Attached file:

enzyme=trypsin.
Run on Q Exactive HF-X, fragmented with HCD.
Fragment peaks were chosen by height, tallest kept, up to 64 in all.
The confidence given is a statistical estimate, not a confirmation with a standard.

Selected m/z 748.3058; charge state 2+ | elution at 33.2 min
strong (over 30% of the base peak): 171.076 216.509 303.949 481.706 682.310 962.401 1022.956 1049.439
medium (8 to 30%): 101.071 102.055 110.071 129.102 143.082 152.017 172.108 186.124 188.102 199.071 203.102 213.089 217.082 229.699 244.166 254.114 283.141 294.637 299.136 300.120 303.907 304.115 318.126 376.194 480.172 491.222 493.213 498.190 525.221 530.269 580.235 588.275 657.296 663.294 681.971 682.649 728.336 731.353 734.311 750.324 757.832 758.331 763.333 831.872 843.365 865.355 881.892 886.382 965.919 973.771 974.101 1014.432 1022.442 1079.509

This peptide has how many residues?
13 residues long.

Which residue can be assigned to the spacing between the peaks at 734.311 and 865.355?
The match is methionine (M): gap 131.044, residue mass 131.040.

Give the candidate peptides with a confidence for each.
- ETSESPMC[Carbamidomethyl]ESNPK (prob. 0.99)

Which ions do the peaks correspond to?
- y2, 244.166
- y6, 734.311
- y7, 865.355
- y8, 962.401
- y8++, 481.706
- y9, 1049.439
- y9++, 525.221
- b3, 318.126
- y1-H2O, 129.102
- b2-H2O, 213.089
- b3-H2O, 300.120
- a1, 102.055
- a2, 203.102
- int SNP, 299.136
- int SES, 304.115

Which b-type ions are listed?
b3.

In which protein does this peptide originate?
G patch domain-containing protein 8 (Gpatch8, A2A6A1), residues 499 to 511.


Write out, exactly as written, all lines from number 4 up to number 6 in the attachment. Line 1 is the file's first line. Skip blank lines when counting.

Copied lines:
The confidence given is a statistical estimate, not a confirmation with a standard.

Selected m/z 748.3058; charge state 2+ | elution at 33.2 min
strong (over 30% of the base peak): 171.076 216.509 303.949 481.706 682.310 962.401 1022.956 1049.439